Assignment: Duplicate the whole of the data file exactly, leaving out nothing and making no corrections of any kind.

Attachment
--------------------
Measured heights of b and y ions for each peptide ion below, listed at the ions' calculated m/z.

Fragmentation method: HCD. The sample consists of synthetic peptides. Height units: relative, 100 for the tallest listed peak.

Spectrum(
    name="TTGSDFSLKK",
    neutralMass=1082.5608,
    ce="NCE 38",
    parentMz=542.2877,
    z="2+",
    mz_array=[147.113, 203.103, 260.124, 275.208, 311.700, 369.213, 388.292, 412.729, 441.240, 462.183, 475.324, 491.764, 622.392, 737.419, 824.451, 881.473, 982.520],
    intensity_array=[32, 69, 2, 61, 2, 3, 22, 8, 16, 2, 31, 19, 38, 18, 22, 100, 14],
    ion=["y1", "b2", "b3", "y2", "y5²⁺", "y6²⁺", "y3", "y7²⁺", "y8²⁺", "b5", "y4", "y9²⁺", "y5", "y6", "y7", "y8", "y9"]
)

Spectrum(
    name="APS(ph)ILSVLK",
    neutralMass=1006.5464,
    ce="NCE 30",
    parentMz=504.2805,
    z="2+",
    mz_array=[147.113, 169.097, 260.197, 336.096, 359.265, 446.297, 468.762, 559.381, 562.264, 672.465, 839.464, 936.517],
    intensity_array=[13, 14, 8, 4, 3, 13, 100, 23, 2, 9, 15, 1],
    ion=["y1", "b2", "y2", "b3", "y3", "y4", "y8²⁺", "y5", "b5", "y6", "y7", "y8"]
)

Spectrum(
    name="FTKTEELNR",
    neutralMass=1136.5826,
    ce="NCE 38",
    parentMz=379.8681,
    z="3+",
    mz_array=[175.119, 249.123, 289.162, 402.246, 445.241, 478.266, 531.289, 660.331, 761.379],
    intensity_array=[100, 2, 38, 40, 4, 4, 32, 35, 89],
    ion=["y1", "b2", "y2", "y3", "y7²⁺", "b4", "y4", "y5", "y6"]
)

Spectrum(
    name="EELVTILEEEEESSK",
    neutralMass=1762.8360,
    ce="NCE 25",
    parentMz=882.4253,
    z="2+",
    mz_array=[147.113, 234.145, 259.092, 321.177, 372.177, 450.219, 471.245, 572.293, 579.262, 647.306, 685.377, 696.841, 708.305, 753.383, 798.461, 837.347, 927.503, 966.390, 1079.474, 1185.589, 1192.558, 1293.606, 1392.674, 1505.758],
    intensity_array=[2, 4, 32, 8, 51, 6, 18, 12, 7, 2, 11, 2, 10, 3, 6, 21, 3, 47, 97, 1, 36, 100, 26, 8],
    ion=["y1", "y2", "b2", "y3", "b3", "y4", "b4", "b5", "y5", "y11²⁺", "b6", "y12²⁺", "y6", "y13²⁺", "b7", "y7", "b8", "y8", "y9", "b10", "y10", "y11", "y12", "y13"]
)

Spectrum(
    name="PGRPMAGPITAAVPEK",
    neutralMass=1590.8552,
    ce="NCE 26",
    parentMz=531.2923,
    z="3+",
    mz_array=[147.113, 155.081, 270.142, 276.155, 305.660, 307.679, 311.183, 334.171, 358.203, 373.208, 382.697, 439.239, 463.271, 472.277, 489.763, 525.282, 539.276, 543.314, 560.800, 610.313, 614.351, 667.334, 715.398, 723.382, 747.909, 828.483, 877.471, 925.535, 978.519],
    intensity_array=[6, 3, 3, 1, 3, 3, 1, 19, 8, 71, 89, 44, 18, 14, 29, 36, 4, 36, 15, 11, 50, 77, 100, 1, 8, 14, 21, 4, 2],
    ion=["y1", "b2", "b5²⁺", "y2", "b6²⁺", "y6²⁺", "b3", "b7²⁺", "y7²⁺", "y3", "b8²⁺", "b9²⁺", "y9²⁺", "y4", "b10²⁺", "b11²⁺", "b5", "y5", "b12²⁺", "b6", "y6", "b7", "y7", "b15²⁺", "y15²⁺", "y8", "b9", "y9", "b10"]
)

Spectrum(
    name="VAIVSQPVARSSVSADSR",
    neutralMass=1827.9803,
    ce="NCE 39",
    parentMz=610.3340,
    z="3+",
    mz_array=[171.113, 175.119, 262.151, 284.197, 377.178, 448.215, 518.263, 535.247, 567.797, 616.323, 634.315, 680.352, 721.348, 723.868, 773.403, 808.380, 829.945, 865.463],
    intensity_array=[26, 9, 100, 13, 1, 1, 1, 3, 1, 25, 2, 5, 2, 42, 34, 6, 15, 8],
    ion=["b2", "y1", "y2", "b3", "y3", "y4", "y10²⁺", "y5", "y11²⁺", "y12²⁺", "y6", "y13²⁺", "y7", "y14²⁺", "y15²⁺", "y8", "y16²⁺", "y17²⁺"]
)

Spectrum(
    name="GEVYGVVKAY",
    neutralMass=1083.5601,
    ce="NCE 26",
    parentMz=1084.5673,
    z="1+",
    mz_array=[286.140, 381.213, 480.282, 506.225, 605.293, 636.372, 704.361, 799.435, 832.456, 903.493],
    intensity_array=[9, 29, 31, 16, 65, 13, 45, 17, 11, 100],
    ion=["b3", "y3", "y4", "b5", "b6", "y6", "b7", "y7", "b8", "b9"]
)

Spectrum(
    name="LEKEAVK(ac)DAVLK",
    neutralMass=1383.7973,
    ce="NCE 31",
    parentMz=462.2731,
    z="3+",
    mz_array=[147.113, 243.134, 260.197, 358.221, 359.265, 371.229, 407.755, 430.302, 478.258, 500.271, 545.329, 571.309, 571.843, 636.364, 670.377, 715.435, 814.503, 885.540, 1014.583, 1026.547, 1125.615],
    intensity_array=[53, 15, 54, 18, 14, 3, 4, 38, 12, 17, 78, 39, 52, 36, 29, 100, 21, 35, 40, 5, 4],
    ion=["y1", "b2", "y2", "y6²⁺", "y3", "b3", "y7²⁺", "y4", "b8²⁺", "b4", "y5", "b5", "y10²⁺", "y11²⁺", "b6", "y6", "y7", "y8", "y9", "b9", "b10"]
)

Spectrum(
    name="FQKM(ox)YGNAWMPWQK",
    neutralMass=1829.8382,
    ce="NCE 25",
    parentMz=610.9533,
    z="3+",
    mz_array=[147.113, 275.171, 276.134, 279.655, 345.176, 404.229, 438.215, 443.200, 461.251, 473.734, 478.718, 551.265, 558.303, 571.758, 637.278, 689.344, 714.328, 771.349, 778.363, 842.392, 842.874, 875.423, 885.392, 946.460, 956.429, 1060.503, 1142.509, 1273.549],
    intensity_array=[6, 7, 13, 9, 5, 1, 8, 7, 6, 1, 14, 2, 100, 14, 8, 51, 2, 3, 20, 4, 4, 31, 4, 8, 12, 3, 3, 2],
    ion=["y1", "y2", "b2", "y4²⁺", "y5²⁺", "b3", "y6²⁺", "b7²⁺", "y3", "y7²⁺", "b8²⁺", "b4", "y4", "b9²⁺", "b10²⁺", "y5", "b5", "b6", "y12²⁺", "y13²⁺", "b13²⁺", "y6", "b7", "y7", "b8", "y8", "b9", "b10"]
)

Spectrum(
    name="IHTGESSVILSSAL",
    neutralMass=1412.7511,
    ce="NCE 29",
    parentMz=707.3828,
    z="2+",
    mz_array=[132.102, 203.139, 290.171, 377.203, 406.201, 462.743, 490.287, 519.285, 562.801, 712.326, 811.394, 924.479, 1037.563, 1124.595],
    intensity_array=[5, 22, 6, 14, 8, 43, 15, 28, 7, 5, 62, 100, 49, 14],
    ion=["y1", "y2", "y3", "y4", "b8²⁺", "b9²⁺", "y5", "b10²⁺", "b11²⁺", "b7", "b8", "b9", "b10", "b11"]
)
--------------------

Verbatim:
Measured heights of b and y ions for each peptide ion below, listed at the ions' calculated m/z.

Fragmentation method: HCD. The sample consists of synthetic peptides. Height units: relative, 100 for the tallest listed peak.

Spectrum(
    name="TTGSDFSLKK",
    neutralMass=1082.5608,
    ce="NCE 38",
    parentMz=542.2877,
    z="2+",
    mz_array=[147.113, 203.103, 260.124, 275.208, 311.700, 369.213, 388.292, 412.729, 441.240, 462.183, 475.324, 491.764, 622.392, 737.419, 824.451, 881.473, 982.520],
    intensity_array=[32, 69, 2, 61, 2, 3, 22, 8, 16, 2, 31, 19, 38, 18, 22, 100, 14],
    ion=["y1", "b2", "b3", "y2", "y5²⁺", "y6²⁺", "y3", "y7²⁺", "y8²⁺", "b5", "y4", "y9²⁺", "y5", "y6", "y7", "y8", "y9"]
)

Spectrum(
    name="APS(ph)ILSVLK",
    neutralMass=1006.5464,
    ce="NCE 30",
    parentMz=504.2805,
    z="2+",
    mz_array=[147.113, 169.097, 260.197, 336.096, 359.265, 446.297, 468.762, 559.381, 562.264, 672.465, 839.464, 936.517],
    intensity_array=[13, 14, 8, 4, 3, 13, 100, 23, 2, 9, 15, 1],
    ion=["y1", "b2", "y2", "b3", "y3", "y4", "y8²⁺", "y5", "b5", "y6", "y7", "y8"]
)

Spectrum(
    name="FTKTEELNR",
    neutralMass=1136.5826,
    ce="NCE 38",
    parentMz=379.8681,
    z="3+",
    mz_array=[175.119, 249.123, 289.162, 402.246, 445.241, 478.266, 531.289, 660.331, 761.379],
    intensity_array=[100, 2, 38, 40, 4, 4, 32, 35, 89],
    ion=["y1", "b2", "y2", "y3", "y7²⁺", "b4", "y4", "y5", "y6"]
)

Spectrum(
    name="EELVTILEEEEESSK",
    neutralMass=1762.8360,
    ce="NCE 25",
    parentMz=882.4253,
    z="2+",
    mz_array=[147.113, 234.145, 259.092, 321.177, 372.177, 450.219, 471.245, 572.293, 579.262, 647.306, 685.377, 696.841, 708.305, 753.383, 798.461, 837.347, 927.503, 966.390, 1079.474, 1185.589, 1192.558, 1293.606, 1392.674, 1505.758],
    intensity_array=[2, 4, 32, 8, 51, 6, 18, 12, 7, 2, 11, 2, 10, 3, 6, 21, 3, 47, 97, 1, 36, 100, 26, 8],
    ion=["y1", "y2", "b2", "y3", "b3", "y4", "b4", "b5", "y5", "y11²⁺", "b6", "y12²⁺", "y6", "y13²⁺", "b7", "y7", "b8", "y8", "y9", "b10", "y10", "y11", "y12", "y13"]
)

Spectrum(
    name="PGRPMAGPITAAVPEK",
    neutralMass=1590.8552,
    ce="NCE 26",
    parentMz=531.2923,
    z="3+",
    mz_array=[147.113, 155.081, 270.142, 276.155, 305.660, 307.679, 311.183, 334.171, 358.203, 373.208, 382.697, 439.239, 463.271, 472.277, 489.763, 525.282, 539.276, 543.314, 560.800, 610.313, 614.351, 667.334, 715.398, 723.382, 747.909, 828.483, 877.471, 925.535, 978.519],
    intensity_array=[6, 3, 3, 1, 3, 3, 1, 19, 8, 71, 89, 44, 18, 14, 29, 36, 4, 36, 15, 11, 50, 77, 100, 1, 8, 14, 21, 4, 2],
    ion=["y1", "b2", "b5²⁺", "y2", "b6²⁺", "y6²⁺", "b3", "b7²⁺", "y7²⁺", "y3", "b8²⁺", "b9²⁺", "y9²⁺", "y4", "b10²⁺", "b11²⁺", "b5", "y5", "b12²⁺", "b6", "y6", "b7", "y7", "b15²⁺", "y15²⁺", "y8", "b9", "y9", "b10"]
)

Spectrum(
    name="VAIVSQPVARSSVSADSR",
    neutralMass=1827.9803,
    ce="NCE 39",
    parentMz=610.3340,
    z="3+",
    mz_array=[171.113, 175.119, 262.151, 284.197, 377.178, 448.215, 518.263, 535.247, 567.797, 616.323, 634.315, 680.352, 721.348, 723.868, 773.403, 808.380, 829.945, 865.463],
    intensity_array=[26, 9, 100, 13, 1, 1, 1, 3, 1, 25, 2, 5, 2, 42, 34, 6, 15, 8],
    ion=["b2", "y1", "y2", "b3", "y3", "y4", "y10²⁺", "y5", "y11²⁺", "y12²⁺", "y6", "y13²⁺", "y7", "y14²⁺", "y15²⁺", "y8", "y16²⁺", "y17²⁺"]
)

Spectrum(
    name="GEVYGVVKAY",
    neutralMass=1083.5601,
    ce="NCE 26",
    parentMz=1084.5673,
    z="1+",
    mz_array=[286.140, 381.213, 480.282, 506.225, 605.293, 636.372, 704.361, 799.435, 832.456, 903.493],
    intensity_array=[9, 29, 31, 16, 65, 13, 45, 17, 11, 100],
    ion=["b3", "y3", "y4", "b5", "b6", "y6", "b7", "y7", "b8", "b9"]
)

Spectrum(
    name="LEKEAVK(ac)DAVLK",
    neutralMass=1383.7973,
    ce="NCE 31",
    parentMz=462.2731,
    z="3+",
    mz_array=[147.113, 243.134, 260.197, 358.221, 359.265, 371.229, 407.755, 430.302, 478.258, 500.271, 545.329, 571.309, 571.843, 636.364, 670.377, 715.435, 814.503, 885.540, 1014.583, 1026.547, 1125.615],
    intensity_array=[53, 15, 54, 18, 14, 3, 4, 38, 12, 17, 78, 39, 52, 36, 29, 100, 21, 35, 40, 5, 4],
    ion=["y1", "b2", "y2", "y6²⁺", "y3", "b3", "y7²⁺", "y4", "b8²⁺", "b4", "y5", "b5", "y10²⁺", "y11²⁺", "b6", "y6", "y7", "y8", "y9", "b9", "b10"]
)

Spectrum(
    name="FQKM(ox)YGNAWMPWQK",
    neutralMass=1829.8382,
    ce="NCE 25",
    parentMz=610.9533,
    z="3+",
    mz_array=[147.113, 275.171, 276.134, 279.655, 345.176, 404.229, 438.215, 443.200, 461.251, 473.734, 478.718, 551.265, 558.303, 571.758, 637.278, 689.344, 714.328, 771.349, 778.363, 842.392, 842.874, 875.423, 885.392, 946.460, 956.429, 1060.503, 1142.509, 1273.549],
    intensity_array=[6, 7, 13, 9, 5, 1, 8, 7, 6, 1, 14, 2, 100, 14, 8, 51, 2, 3, 20, 4, 4, 31, 4, 8, 12, 3, 3, 2],
    ion=["y1", "y2", "b2", "y4²⁺", "y5²⁺", "b3", "y6²⁺", "b7²⁺", "y3", "y7²⁺", "b8²⁺", "b4", "y4", "b9²⁺", "b10²⁺", "y5", "b5", "b6", "y12²⁺", "y13²⁺", "b13²⁺", "y6", "b7", "y7", "b8", "y8", "b9", "b10"]
)

Spectrum(
    name="IHTGESSVILSSAL",
    neutralMass=1412.7511,
    ce="NCE 29",
    parentMz=707.3828,
    z="2+",
    mz_array=[132.102, 203.139, 290.171, 377.203, 406.201, 462.743, 490.287, 519.285, 562.801, 712.326, 811.394, 924.479, 1037.563, 1124.595],
    intensity_array=[5, 22, 6, 14, 8, 43, 15, 28, 7, 5, 62, 100, 49, 14],
    ion=["y1", "y2", "y3", "y4", "b8²⁺", "b9²⁺", "y5", "b10²⁺", "b11²⁺", "b7", "b8", "b9", "b10", "b11"]
)